On the third day, they threw the ship's tackle overboard with their own hands.

Acts 27:38
After the men had eaten their fill, they lightened the ship by throwing the grain into the sea.


Treasury of Scripture

And we being exceedingly tossed with a tempest, the next day they lightened the ship;

being.

Psalm 107:27
They reel to and fro, and stagger like a drunken man, and are at their wits' end.

the next.

Acts 27:19,38
And the third day we cast out with our own hands the tackling of the ship…

Jonah 1:5
Then the mariners were afraid, and cried every man unto his god, and cast forth the wares that were in the ship into the sea, to lighten it of them. But Jonah was gone down into the sides of the ship; and he lay, and was fast asleep.

Matthew 16:26
For what is a man profited, if he shall gain the whole world, and lose his own soul? or what shall a man give in exchange for his soul?









(18) The next day they lightened the ship.--St. Luke uses the technical term for throwing the bulk of the cargo overboard. They effected, in this way, the relief of the ship from the imminent danger of sinking. The act shows that, in spite of the undergirding, leakage was still going on. The cargo, as coming from Alexandria, probably consisted largely of corn; but see Note on Acts 27:38.

Verse 18. - As we labored exceedingly for being exceedingly tossed, A.V.; the storm for a tempest, A.V.; began to throw the freight overboard for lightened the ship, A.V. Labored; χειμαζουμένων, only here in the New Testament; but used by Plato, Thucydides, Diodorus Siculus, Josephus, and others, and especially by medical writers. It is the passive voice, and this is best expressed by the A.V. "tossed." They began to throw, etc. The phrase ἐκβολὴν ἐποιοῦντο is one of the technical phrases for taking a cargo out of a ship, given by Julius Pollux; ἐκβολὴν ποιήσασθαι τῶν φορτίων (Alford, from Smith). It is also the phrase of the LXX. in Jonah 1:5, Ἐκβολὴν ἐποιήσαντο τῶν σκευῶν τῶν ἐν τῶ πλοίω. They began to expresses the imperfect. It is inferred from this, and the subsequent statement (ver. 19) as to throwing overboard the tackling of the ship, that, in spite of the undergirding, the ship was leaking, and therefore heavy with water, and in danger of going down (romp. Jonah 1:5). The freight here mentioned may have been heavy packages of merchandise other than the main cargo of wheat (see ver. 6, note).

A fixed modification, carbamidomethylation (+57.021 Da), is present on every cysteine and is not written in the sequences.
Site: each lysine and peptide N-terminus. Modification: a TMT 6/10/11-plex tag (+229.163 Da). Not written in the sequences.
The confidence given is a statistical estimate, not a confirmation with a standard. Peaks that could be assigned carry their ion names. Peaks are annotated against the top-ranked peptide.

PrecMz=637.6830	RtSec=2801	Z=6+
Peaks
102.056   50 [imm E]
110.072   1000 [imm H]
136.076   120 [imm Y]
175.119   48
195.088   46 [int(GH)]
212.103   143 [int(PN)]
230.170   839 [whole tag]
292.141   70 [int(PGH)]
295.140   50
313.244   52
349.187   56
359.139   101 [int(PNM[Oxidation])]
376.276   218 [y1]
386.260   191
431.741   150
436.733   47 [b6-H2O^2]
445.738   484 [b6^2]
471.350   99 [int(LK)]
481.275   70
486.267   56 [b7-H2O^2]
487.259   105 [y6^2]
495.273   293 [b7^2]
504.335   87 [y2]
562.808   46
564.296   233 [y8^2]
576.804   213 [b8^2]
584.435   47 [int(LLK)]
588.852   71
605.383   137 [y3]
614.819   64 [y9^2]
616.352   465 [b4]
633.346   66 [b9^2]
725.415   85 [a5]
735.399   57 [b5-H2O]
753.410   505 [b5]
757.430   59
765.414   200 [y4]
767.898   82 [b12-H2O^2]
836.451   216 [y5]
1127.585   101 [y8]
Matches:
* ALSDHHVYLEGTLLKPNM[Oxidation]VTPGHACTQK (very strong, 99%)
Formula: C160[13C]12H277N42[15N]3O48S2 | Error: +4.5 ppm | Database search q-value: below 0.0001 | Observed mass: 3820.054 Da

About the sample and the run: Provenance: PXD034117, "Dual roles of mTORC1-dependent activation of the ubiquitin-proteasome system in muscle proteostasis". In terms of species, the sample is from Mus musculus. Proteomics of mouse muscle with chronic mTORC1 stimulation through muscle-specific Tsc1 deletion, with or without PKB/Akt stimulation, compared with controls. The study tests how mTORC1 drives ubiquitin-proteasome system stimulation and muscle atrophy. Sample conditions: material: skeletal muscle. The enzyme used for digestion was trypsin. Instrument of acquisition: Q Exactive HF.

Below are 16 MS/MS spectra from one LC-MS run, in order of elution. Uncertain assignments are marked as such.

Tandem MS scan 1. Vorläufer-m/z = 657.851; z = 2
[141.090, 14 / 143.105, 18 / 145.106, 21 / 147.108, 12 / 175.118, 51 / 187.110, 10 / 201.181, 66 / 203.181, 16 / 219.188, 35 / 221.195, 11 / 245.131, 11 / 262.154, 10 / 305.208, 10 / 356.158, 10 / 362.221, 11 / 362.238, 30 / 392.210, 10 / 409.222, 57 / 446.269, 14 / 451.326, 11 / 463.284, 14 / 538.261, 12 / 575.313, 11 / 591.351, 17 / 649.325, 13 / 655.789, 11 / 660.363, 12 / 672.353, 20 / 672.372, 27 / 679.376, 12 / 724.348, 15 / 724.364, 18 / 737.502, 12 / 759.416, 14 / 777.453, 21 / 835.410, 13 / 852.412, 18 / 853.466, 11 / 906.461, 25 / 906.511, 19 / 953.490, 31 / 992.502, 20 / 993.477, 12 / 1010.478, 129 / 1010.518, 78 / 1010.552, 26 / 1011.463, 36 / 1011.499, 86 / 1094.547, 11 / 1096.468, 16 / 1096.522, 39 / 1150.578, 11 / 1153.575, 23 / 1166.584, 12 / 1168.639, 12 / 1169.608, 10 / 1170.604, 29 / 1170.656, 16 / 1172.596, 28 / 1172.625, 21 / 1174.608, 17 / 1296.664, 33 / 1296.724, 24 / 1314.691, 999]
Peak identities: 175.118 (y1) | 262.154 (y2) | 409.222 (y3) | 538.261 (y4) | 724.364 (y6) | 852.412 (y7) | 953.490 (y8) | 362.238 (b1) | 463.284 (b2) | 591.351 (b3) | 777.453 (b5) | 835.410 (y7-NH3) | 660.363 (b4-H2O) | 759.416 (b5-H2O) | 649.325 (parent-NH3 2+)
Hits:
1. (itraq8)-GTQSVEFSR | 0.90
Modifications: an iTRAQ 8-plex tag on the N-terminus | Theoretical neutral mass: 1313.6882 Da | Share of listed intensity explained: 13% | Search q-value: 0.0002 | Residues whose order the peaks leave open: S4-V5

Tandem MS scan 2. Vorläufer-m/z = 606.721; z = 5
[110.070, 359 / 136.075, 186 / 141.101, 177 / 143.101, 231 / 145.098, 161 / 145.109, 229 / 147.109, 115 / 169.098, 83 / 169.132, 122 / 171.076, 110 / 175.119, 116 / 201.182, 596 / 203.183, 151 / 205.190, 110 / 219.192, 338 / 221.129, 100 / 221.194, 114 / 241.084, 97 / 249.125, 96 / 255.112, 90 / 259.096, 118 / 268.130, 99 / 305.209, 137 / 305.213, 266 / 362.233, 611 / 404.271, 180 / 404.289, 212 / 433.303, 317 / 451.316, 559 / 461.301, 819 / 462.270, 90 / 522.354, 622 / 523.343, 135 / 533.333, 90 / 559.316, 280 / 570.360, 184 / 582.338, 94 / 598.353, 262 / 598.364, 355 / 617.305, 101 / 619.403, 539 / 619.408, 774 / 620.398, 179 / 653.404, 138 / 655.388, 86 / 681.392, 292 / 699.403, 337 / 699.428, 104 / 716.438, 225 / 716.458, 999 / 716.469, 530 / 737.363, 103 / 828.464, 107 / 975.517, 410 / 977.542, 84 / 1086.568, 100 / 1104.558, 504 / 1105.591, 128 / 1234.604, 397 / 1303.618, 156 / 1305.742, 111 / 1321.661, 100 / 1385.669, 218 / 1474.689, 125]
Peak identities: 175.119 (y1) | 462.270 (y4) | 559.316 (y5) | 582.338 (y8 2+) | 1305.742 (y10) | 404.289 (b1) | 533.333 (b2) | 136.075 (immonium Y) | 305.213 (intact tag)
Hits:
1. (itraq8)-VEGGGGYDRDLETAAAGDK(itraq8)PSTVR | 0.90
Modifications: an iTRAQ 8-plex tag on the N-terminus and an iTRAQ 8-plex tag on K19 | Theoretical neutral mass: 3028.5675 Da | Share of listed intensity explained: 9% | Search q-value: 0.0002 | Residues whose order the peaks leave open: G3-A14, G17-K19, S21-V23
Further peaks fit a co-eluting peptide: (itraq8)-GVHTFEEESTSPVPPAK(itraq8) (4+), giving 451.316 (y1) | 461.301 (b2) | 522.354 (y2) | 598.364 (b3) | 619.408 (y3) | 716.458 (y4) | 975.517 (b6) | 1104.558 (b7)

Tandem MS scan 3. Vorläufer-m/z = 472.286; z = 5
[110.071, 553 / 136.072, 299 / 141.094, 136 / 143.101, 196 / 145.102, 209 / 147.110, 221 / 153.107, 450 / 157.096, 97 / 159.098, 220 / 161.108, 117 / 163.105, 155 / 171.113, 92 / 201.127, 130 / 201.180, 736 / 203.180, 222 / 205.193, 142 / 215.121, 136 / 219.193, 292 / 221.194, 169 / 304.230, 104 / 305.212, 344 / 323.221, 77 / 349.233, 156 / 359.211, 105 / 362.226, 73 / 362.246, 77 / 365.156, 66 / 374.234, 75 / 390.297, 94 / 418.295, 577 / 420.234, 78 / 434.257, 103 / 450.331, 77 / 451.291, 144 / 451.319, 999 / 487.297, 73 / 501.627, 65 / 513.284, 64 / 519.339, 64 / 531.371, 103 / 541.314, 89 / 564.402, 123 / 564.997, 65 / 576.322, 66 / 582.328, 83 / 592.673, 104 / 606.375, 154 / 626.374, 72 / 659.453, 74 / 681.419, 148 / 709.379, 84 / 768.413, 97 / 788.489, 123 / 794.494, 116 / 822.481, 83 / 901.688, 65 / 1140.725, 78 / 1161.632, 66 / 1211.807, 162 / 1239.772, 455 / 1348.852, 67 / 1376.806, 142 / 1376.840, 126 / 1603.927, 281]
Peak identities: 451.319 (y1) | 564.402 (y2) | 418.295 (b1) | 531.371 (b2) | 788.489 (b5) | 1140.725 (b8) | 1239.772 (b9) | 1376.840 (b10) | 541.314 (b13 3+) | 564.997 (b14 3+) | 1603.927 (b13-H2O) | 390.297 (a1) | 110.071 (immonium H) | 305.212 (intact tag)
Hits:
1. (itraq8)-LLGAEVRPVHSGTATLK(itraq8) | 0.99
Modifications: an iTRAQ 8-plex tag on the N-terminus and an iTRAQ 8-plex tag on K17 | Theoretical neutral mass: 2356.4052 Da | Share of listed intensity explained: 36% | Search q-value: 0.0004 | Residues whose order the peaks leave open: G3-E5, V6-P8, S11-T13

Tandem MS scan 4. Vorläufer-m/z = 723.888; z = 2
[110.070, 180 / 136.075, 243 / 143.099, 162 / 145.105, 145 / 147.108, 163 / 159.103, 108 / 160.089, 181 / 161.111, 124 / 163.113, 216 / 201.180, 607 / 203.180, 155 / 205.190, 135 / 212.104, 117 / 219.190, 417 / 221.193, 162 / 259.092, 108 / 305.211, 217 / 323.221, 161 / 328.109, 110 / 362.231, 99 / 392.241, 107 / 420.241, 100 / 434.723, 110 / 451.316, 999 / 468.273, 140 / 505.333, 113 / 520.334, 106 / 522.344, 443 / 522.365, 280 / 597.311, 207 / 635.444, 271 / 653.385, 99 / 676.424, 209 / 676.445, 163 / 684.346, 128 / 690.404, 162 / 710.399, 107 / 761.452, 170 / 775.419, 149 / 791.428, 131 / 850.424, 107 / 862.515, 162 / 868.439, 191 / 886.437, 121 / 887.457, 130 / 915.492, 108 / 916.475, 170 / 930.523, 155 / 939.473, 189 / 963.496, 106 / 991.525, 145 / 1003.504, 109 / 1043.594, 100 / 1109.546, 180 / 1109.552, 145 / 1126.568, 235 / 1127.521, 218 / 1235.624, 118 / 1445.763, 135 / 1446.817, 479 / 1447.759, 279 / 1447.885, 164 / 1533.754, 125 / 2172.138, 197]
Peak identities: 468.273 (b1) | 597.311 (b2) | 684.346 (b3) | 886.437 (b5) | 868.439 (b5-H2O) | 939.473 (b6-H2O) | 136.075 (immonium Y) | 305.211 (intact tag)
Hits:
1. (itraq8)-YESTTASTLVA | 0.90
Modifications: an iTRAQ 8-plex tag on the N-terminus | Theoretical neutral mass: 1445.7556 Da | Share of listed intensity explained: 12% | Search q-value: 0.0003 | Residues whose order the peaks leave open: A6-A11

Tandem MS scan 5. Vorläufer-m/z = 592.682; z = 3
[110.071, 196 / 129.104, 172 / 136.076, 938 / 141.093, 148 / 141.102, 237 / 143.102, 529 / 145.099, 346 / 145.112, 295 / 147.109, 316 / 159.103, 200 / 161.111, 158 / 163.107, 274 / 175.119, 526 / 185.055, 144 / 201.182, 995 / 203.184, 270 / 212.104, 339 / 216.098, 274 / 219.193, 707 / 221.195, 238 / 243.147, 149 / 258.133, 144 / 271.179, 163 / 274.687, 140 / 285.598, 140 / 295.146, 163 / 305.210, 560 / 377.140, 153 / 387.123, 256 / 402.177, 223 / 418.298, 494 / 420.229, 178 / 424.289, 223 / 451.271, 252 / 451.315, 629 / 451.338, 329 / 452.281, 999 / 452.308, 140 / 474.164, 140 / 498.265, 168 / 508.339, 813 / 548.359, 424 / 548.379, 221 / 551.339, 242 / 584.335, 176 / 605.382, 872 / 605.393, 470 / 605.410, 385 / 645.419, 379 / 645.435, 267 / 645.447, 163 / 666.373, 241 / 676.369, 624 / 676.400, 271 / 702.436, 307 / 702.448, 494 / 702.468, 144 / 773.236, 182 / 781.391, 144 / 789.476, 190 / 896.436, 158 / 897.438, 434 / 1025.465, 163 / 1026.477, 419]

Parallel Commentaries ...


Greek
We
ἡμῶν (hēmōn)
Personal / Possessive Pronoun - Genitive 1st Person Plural
Strong's 1473: I, the first-person pronoun. A primary pronoun of the first person I.

were tossed so
χειμαζομένων (cheimazomenōn)
Verb - Present Participle Middle or Passive - Genitive Masculine Plural
Strong's 5492: To be storm-tossed. From the same as cheimon; to storm, i.e. to labor under a gale.

violently
Σφοδρῶς (Sphodrōs)
Adverb
Strong's 4971: Exceedingly, vehemently. Adverb from the same as sphodra; very much.

[that] the
τῇ (tē)
Article - Dative Feminine Singular
Strong's 3588: The, the definite article. Including the feminine he, and the neuter to in all their inflections; the definite article; the.

next [day]
ἑξῆς (hexēs)
Adverb
Strong's 1836: Next in order, the next day, the following day, at the period immediately following. From echo; successive.

[the men] began
ἐποιοῦντο (epoiounto)
Verb - Imperfect Indicative Middle - 3rd Person Plural
Strong's 4160: (a) I make, manufacture, construct, (b) I do, act, cause. Apparently a prolonged form of an obsolete primary; to make or do.

to jettison the cargo.
ἐκβολὴν (ekbolēn)
Noun - Accusative Feminine Singular
Strong's 1546: A throwing out, a jettisoning of cargo to lighten a ship. From ekballo; ejection, i.e. a throwing overboard of the cargo.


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NT Apostles: Acts 27:18 As we labored exceedingly with the storm (Acts of the Apostles Ac)